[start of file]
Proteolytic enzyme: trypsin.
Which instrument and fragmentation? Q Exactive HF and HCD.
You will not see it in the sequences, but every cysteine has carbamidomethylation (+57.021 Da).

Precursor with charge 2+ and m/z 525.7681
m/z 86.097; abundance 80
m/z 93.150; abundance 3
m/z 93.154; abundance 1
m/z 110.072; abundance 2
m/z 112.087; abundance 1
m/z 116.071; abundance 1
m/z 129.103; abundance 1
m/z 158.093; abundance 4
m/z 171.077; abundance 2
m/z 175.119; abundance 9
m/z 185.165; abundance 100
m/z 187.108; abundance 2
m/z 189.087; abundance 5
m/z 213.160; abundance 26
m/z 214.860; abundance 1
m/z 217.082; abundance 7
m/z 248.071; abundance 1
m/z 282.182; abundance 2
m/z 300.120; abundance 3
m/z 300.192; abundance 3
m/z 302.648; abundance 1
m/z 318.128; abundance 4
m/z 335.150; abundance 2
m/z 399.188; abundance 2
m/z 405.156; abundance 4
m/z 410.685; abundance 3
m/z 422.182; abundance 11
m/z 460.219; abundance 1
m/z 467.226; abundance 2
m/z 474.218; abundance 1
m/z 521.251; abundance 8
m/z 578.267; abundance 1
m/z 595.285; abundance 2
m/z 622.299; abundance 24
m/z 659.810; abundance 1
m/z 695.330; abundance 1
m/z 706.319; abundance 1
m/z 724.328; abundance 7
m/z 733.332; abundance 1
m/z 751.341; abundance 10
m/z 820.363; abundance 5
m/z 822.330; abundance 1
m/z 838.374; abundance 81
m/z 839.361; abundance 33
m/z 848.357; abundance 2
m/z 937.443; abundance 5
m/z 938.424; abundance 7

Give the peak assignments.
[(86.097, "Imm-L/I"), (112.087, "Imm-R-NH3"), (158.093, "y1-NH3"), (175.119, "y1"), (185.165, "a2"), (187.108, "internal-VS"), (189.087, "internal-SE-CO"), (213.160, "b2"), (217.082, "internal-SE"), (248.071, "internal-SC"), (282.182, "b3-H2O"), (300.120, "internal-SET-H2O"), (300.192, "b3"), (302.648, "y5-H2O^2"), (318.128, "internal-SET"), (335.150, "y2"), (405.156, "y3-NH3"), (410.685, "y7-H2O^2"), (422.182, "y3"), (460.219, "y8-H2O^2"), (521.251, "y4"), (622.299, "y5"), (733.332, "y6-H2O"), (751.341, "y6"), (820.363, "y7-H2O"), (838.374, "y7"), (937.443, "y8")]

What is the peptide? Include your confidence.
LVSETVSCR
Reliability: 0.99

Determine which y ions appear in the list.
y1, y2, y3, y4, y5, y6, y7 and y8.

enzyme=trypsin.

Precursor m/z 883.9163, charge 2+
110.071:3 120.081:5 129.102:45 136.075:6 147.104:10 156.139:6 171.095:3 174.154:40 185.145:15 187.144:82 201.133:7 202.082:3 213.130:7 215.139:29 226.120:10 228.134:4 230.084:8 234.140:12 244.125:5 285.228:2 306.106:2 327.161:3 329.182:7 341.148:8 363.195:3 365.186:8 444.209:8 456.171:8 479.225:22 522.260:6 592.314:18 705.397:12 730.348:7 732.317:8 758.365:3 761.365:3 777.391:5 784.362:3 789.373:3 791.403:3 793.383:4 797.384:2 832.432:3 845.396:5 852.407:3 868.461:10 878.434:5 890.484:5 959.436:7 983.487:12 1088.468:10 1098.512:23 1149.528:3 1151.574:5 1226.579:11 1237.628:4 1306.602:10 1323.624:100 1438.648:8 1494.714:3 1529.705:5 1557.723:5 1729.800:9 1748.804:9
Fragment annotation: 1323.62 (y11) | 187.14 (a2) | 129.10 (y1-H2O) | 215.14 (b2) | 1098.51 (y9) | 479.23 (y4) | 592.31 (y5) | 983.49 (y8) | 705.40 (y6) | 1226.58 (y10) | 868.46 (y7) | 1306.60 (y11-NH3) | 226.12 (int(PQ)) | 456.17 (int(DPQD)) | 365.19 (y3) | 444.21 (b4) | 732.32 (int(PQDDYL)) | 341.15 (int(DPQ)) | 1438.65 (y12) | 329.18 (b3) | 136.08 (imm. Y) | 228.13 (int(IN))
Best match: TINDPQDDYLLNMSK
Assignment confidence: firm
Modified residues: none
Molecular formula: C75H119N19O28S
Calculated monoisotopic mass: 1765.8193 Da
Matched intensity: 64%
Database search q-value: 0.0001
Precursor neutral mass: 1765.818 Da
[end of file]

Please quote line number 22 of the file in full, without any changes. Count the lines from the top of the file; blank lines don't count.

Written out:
m/z 282.182; abundance 2